• All cells have protein-based receptors on their surface, which act as specific docking sites for key chemicals that trigger a cellular reaction. (
  • Activating mutations in EGF receptor (EGFR) are commonly found in non-small cell lung carcinoma (NSCLC), and cells expressing mutant alleles depend on EGFR signaling for survival. (
  • Moreover, receptor cross-talk in some cells may not be bidirectional, but rather unilateral from EGFR to MET ( 14 ). (
  • The cloned receptor DNA was transfected into human embryonic kidney 293 cells. (
  • We identified a receptor protein that mediates clearance from the brain of soluble A-beta by cells of the innate immune system ," says Joseph El Khoury, MD, of the Center for Immunology and Inflammatory Diseases in the MGH Division of Infectious Diseases, co-corresponding author of the report. (
  • At early stages, these cells mount a response against the buildup of A-beta, the primary component of the toxic plaques found in the brains of patients with the devastating neurological disorder . (
  • But as the disease progresses and A-beta plaques become larger, not only do these cells lose their ability to take up A-beta, they also release inflammatory chemicals that cause further damage to brain tissue . (
  • In their investigation of factors that may underlie the breakdown of the immune system's clearance of A-beta, El Khoury's team with the hypothesis that, in addition to recognizing and binding to the insoluble form of A-beta found in amyloid plaques , the brain's immune cells might also interact with soluble forms of A-beta that could begin accumulating in the brain before plaques appear. (
  • Mannose receptor expression by macrophages located at blood-brain (perivascular), brain-cerebrospinal fluid (CSF) (meningeal), and CSF-blood (choroid plexus) interfaces supports a functional role of these cells in responding to external stimuli such as infection. (
  • Here, we have optimized HER2-CAR T cells for the treatment of breast to brain metastases, and determined optimal second generation CAR design and route of administration for xenograft mouse models of breast metastatic brain tumors, including multifocal and leptomeningeal disease. (
  • We also evaluated HER2-CAR T cells delivered by intravenous, local intratumoral, or regional intraventricular routes of administration using in vivo human xenograft models of breast cancer that have metastasized to the brain. (
  • Importantly, we demonstrated robust anti-tumor efficacy following regional intraventricular delivery of HER2-CAR T cells for treatment of multifocal brain metastases and leptomeningeal disease. (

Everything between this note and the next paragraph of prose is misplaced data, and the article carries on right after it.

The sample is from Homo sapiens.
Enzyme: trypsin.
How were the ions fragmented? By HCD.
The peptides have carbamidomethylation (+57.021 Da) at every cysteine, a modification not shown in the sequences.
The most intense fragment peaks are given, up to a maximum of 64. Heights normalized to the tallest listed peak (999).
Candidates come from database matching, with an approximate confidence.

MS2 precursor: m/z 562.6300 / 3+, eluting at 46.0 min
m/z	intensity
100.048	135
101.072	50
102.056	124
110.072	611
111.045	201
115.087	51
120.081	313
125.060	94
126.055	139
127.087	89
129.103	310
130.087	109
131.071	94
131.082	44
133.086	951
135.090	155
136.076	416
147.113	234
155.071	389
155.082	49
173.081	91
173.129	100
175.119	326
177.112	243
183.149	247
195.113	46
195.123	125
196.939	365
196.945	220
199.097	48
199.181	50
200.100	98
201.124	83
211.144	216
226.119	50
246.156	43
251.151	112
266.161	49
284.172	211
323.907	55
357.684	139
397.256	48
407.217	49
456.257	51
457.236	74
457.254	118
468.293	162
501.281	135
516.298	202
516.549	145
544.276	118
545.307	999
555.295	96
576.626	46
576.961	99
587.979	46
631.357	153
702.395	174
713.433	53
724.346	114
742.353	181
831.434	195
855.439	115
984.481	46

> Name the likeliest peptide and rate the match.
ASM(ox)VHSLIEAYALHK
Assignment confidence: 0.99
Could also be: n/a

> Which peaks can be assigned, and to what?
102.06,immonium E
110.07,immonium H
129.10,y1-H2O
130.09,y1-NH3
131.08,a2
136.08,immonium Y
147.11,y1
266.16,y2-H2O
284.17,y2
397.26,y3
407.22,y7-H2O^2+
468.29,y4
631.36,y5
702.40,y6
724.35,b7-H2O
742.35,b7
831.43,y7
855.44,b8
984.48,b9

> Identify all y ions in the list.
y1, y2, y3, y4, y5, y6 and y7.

• Conclusions: Our study shows the importance of CAR design in defining an optimized CAR T cell, and highlights intraventricular delivery of HER2-CAR T cells for treating multifocal brain metastases. (
  • Furthermore, a small molecule modulator of CR3 reduces soluble Aβ levels and Aβ half-life in brain interstitial fluid (ISF), as measured by in vivo microdialysis. (
  • In vivo binding of [3H]ketanserin on serotonin S2-receptors in rat brain. (
  • We conclude that in contrast to "typical" antipsychotics, "atypical" antipsychotics stimulate histamine neuron activity via blockade of the 5-HT 2A receptor in vivo. (
  • The usefulness of in vivo (in the body) radioligands for studying cerebral receptors by PET depends on the image quality, and a good PET radiotracer must display a high level of specific receptor binding and low non-specific binding (binding with other proteins, cell membranes, etc.), said Horti. (
  • In situ hybridization studies indicate specific expression within the brain in the ventromedial nuclei of the hypothalamus, the lateral septum, the amygdala, and entorhinal cortex, but there is unremarkable expression in the pituitary. (
  • This study aimed to enhance our understanding of these hormone systems by mapping CTR expression in the human brain stem, specifically the medulla oblongata. (
  • This treatment effectively reduced the cell surface expression and activation of P2X4R without reducing its total protein level in brain tissue after stroke injury. (
  • This suggests a high correlation between serotonin availability and receptor expression at these locations. (
  • This species difference demonstrates the importance of exploring the expression profiles of serotonin and its receptors in primates. (
  • In view of the heterogeneity of serotonin receptor subtypes, we wanted to obtain an integrated view of serotonergic modulation in primates by compiling the expression profiles of all the subtypes along with the termination pattern of serotonergic projections in the primate, which may contribute to an understanding of serotonin function in the primate brain. (
  • Chromatin immunoprecipitation assay revealed that Aβ-activated JNK, ERK, and PI3K promoted brain endothelial CCR5 expression via transcription factor Egr-1. (
  • an Aβ receptor) effectively blocked Aβ-induced JNK, ERK, and PI3K activation, contributing to CCR5 expression in HBMECs. (